34. Potentilla subjuga Rydberg, Bull. Torrey Bot. Club. 23: 397, plate 274. 1896.
Potentilla osterhoutiana Th. Wolf
Stems (0.8–)1–2.5(–3.5) dm. Basal leaves usually palmate with additional lateral leaflets, sometimes pinnate, 3–10(–14) cm; petiole 1.5–5 cm, vestiture seasonally dimorphic, long hairs abundant, spreading on first-formed leaves, tightly appressed to ascending on later-formed leaves, 1–2 mm, ± stiff (especially on later-formed leaves), cottony and crisped hairs usually absent, glands absent or sparse; leaflets (3–)5 at tip of leaf axis plus 1(–2) additional pair(s) separated from tip by 3–20 mm, on distal 1/10–1/3(–1/2) of leaf axis, largest leaflets oblanceolate-oblong, (0.5–)1.5–2.5(–3) × 0.3–1 cm, ± whole margin incised 1/2–2/3(–3/4) to midvein, teeth (2–)4–9 per side, usually touching to strongly overlapping, sometimes separate, 2–6 mm, surfaces usually strongly dissimilar (less so on first-formed leaves), abaxial usually white, straight hairs ± abundant (mostly on veins), 1–2 mm, cottony or crisped/cottony hairs ± dense (sparser on first-formed leaves), glands absent or obscured, adaxial green (to grayish), straight hairs sparse to common, 0.5–1.5 mm, cottony and crisped hairs absent, glands sparse. Cauline leaves 1–3. Inflorescences 3–20(–30)-flowered. Pedicels 0.5–2 cm (proximal to 3 cm). Flowers: epicalyx bractlets narrowly to broadly lanceolate, 2–5(–6) × 1–1.5 mm; sepals 4–7 mm, apex acute to acuminate; petals 4–8 × 4–8 mm; filaments (0.5–)1–2 mm, anthers 0.3–0.8 mm; carpels 15–30, styles filiform to filiform-tapered, ± papillate-swollen in less than proximal 1/5, 1.5–2 mm. Achenes 1.2–1.6 mm.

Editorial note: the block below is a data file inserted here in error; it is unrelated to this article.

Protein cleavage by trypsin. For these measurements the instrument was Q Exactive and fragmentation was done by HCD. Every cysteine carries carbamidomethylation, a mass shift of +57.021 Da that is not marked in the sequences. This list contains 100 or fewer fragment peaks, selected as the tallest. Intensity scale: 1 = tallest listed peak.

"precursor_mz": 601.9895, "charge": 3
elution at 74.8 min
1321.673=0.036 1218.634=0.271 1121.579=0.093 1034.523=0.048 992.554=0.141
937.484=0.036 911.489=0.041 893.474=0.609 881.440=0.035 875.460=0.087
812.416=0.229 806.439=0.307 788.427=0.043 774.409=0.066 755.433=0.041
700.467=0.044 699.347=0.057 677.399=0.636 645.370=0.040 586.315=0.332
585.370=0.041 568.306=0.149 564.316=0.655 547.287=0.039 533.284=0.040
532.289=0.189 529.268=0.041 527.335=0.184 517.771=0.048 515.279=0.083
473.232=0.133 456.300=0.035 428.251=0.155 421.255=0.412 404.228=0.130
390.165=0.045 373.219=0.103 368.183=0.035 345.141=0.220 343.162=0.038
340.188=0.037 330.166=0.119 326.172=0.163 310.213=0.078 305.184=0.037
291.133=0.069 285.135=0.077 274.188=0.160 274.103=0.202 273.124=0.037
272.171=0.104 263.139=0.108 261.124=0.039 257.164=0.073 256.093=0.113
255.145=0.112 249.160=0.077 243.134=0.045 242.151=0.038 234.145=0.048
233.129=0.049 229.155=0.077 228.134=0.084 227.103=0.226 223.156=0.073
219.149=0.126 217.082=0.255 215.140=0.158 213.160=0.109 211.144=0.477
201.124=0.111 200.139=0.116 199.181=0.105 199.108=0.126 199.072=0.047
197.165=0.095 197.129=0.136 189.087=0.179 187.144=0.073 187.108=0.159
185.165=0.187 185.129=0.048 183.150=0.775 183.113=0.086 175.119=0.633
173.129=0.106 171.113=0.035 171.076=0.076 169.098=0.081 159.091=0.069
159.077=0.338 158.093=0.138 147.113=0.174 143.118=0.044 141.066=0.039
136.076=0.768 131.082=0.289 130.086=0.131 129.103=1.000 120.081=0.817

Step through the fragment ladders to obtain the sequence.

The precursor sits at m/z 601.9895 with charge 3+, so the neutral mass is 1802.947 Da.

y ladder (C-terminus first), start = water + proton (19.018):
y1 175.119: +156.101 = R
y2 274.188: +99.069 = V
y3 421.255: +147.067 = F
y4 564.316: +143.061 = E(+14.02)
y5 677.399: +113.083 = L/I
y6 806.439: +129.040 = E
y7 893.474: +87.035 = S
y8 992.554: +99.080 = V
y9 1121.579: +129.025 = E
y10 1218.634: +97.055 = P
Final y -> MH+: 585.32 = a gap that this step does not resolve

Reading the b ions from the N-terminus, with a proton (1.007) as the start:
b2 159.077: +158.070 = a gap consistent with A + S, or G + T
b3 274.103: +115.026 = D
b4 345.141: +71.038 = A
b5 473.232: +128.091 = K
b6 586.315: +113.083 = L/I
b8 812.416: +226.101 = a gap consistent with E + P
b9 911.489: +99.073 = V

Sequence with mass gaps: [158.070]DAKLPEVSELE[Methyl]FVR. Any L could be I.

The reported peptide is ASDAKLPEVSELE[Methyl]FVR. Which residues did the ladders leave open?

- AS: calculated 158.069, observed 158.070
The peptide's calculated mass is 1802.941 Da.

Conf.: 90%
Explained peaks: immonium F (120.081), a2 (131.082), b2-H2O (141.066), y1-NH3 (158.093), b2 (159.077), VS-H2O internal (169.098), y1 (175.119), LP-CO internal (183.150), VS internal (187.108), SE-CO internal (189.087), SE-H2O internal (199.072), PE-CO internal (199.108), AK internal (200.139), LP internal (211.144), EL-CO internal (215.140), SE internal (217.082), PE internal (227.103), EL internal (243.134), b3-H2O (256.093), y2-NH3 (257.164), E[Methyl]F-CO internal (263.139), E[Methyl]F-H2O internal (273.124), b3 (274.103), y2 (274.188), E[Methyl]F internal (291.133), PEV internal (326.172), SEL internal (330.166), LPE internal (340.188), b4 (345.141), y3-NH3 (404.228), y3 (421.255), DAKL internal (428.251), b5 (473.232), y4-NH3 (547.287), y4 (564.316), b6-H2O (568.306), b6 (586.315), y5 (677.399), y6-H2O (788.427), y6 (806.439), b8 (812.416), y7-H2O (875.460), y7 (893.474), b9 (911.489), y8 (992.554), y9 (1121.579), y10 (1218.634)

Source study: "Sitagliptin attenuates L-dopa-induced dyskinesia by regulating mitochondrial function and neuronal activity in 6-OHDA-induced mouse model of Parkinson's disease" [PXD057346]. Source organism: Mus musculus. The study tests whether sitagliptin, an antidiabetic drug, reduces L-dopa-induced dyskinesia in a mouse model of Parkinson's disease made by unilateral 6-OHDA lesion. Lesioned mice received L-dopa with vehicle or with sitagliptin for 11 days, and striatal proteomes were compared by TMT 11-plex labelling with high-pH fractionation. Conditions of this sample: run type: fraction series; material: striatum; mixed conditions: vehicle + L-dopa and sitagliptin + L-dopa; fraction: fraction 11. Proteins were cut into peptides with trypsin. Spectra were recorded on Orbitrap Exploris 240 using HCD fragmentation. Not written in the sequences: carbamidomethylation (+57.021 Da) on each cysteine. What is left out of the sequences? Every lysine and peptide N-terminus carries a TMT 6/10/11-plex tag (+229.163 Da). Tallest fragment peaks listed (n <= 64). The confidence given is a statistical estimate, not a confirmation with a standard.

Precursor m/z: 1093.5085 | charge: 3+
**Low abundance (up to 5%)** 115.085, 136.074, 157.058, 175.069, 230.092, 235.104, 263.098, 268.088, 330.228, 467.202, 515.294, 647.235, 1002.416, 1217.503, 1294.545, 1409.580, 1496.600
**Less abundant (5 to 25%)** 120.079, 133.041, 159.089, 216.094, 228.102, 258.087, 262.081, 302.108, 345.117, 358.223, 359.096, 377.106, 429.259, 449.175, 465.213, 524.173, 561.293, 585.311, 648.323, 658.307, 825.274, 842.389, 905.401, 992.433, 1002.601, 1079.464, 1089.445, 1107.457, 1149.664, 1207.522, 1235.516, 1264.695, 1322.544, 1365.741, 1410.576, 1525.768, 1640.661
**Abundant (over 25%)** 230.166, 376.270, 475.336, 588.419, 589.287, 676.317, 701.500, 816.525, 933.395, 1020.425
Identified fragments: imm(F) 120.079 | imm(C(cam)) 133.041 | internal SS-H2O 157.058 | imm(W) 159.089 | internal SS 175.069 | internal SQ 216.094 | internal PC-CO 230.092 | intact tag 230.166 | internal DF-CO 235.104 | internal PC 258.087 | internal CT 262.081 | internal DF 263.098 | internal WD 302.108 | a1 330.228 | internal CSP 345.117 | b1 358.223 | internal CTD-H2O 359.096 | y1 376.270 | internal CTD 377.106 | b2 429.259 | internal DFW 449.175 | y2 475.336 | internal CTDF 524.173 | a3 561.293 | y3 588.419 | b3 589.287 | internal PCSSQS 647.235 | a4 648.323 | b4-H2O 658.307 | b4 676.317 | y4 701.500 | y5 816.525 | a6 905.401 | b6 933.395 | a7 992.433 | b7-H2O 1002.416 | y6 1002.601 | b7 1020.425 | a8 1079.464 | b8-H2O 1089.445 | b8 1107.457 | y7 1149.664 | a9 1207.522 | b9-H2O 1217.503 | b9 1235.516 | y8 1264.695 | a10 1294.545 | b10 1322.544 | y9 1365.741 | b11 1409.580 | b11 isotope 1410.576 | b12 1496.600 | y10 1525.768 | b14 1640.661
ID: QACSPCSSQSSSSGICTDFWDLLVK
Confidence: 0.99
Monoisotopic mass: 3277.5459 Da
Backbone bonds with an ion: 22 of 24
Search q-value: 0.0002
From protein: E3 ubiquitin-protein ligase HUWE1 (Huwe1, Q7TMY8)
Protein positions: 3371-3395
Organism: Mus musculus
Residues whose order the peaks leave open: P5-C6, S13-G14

Flowering summer. Alpine tundra and meadows, boulder piles, gravelly slopes, stabilized talus; 3400–4000 m; Alta.; Colo., N.Mex.
Potentilla subjuga is centered in the high mountains of Colorado and barely enters New Mexico in the Sangre de Cristo Mountains. Collections from Alberta also apparently belong to this species, but all known collections from Wyoming have been identified as different taxa, at least one currently undescribed. At its most distinctive, P. subjuga is easily recognized by its unique leaf division, with five palmate leaflets subtended by an additional pair (or two) of lateral leaflets. Southern populations, however, are more likely to have only three apical leaflets. The leaflets tend to be strongly bicolored with overlapping teeth, in contrast to most sympatric pinnate species. Petiole vestiture is also distinctive in being seasonally dimorphic, with long hairs on first-formed leaves spreading to ascending and those on later formed leaves tightly appressed, as well as more conspicuously verrucose. Unresolved infraspecific variation exists, and field observations suggest that P. subjuga readily hybridizes with sympatric species, creating a swarm of intermediate specimens.